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Squamous cell cancers of head and neck, vitamin D, and the immune system – Aug 2013

Immune Regulatory Activity of Vitamin D3 in Head and Neck Cancer – Review

Cancers 2013, 5(3), 1072-1085; doi:10.3390/cancers5031072
M. Rita I. Young 1,2,3, rita.young at va.gov and Terry A. Day 2
1 Research Service, Ralph H. Johnson VA Medical Center, 109 Bee Street, Charleston, SC 29401, USA
2 Department of Otolaryngology—Head and Neck Surgery, Medical University of South Carolina, 135 Rutledge Avenue, Charleston, SC 29425, USA
3 Department of Medicine, Division of Hematology/Oncology, Medical University of South Carolina, 96 Jonathan Lucas Street, Charleston, SC 29425, USA
Received: 24 May 2013; in revised form: 2 July 2013 / Accepted: 29 July 2013 / Published: 14 August 2013
(This article belongs to the Special Issue Vitamin D: Role in Cancer Causation, Progression and Therapy)

While vitamin D exhibits a multitude of cellular effects that can impact on cancer development and progression, this review focuses on its immune modulatory effects. These immune modulatory effects can be both direct and indirect. Compared to other cancer types, head and neck squamous cell carcinomas (HNSCC) have received less attention, but are a fascination immunologically because of the profound extent to which they inhibit immune defenses. This review describes the mechanisms of some of these immune inhibitory processes and how vitamin D can help overcome aspects of this immune suppression.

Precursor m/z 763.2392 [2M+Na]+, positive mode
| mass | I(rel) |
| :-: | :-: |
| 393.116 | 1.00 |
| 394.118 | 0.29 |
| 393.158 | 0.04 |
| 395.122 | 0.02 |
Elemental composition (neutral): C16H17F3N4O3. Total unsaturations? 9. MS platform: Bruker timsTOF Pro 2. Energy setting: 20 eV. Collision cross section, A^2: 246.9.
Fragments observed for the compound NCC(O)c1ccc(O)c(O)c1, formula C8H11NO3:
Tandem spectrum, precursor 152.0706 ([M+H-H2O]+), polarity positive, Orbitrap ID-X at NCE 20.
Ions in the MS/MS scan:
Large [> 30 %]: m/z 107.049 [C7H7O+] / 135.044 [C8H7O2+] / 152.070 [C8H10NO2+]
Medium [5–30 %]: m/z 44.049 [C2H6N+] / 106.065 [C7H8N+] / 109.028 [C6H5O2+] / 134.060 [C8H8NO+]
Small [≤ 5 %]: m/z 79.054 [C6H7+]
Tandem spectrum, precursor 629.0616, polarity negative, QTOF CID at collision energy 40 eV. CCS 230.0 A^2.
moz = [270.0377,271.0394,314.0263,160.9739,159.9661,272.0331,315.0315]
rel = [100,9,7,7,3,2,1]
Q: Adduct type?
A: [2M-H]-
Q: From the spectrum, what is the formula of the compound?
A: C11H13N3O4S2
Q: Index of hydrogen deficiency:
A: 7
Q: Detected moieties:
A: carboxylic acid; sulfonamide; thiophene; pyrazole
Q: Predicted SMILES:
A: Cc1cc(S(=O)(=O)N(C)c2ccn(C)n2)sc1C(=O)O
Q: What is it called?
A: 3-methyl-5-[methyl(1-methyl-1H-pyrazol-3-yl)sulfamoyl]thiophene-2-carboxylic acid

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Clipped from WikiPedia

These cells are the main part of the epidermis of the skin, and this cancer is one of the major forms of skin cancer. However, squamous cells also occur in the lining of the digestive tract, lungs, and other areas of the body, and SCC occurs as a form of cancer in diverse tissues, including the lips, mouth, esophagus, urinary bladder, prostate, lung, vagina, and cervix, among others.

See also VitaminDWiki